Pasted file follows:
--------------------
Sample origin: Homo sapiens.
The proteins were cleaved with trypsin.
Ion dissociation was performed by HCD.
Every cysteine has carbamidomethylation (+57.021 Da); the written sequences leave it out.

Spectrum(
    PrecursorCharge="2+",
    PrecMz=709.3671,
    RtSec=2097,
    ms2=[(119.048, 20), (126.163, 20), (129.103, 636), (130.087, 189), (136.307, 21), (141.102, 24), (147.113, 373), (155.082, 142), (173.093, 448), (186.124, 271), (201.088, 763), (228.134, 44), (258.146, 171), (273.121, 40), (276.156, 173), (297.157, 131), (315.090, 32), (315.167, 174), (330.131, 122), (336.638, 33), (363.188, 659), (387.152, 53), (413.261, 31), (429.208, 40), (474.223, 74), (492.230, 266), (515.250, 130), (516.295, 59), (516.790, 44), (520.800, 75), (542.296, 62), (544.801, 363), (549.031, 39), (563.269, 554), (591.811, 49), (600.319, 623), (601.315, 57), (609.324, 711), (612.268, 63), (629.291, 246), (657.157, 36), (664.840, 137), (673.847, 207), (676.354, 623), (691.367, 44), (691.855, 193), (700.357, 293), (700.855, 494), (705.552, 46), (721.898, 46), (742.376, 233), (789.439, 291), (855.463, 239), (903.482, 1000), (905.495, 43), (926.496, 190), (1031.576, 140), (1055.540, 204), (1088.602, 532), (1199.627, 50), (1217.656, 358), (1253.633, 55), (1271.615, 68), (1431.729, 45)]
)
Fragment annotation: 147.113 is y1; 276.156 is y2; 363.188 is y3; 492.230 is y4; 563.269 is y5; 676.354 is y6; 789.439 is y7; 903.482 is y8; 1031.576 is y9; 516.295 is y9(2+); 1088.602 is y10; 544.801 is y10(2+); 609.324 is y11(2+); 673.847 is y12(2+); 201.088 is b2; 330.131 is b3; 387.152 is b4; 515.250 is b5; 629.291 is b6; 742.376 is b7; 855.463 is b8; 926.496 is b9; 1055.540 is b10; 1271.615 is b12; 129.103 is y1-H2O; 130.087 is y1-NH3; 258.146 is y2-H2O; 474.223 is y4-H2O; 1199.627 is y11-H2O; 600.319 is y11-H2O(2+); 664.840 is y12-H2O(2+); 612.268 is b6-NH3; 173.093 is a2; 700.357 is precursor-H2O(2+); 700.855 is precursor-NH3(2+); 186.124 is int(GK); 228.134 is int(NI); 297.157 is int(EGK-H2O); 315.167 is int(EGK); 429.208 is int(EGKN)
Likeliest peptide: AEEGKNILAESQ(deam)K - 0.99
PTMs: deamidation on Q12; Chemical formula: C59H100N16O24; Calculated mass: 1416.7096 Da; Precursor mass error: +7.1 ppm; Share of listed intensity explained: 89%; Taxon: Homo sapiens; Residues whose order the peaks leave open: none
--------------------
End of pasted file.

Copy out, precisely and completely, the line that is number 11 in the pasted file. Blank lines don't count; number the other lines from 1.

Fragment annotation: 147.113 is y1; 276.156 is y2; 363.188 is y3; 492.230 is y4; 563.269 is y5; 676.354 is y6; 789.439 is y7; 903.482 is y8; 1031.576 is y9; 516.295 is y9(2+); 1088.602 is y10; 544.801 is y10(2+); 609.324 is y11(2+); 673.847 is y12(2+); 201.088 is b2; 330.131 is b3; 387.152 is b4; 515.250 is b5; 629.291 is b6; 742.376 is b7; 855.463 is b8; 926.496 is b9; 1055.540 is b10; 1271.615 is b12; 129.103 is y1-H2O; 130.087 is y1-NH3; 258.146 is y2-H2O; 474.223 is y4-H2O; 1199.627 is y11-H2O; 600.319 is y11-H2O(2+); 664.840 is y12-H2O(2+); 612.268 is b6-NH3; 173.093 is a2; 700.357 is precursor-H2O(2+); 700.855 is precursor-NH3(2+); 186.124 is int(GK); 228.134 is int(NI); 297.157 is int(EGK-H2O); 315.167 is int(EGK); 429.208 is int(EGKN)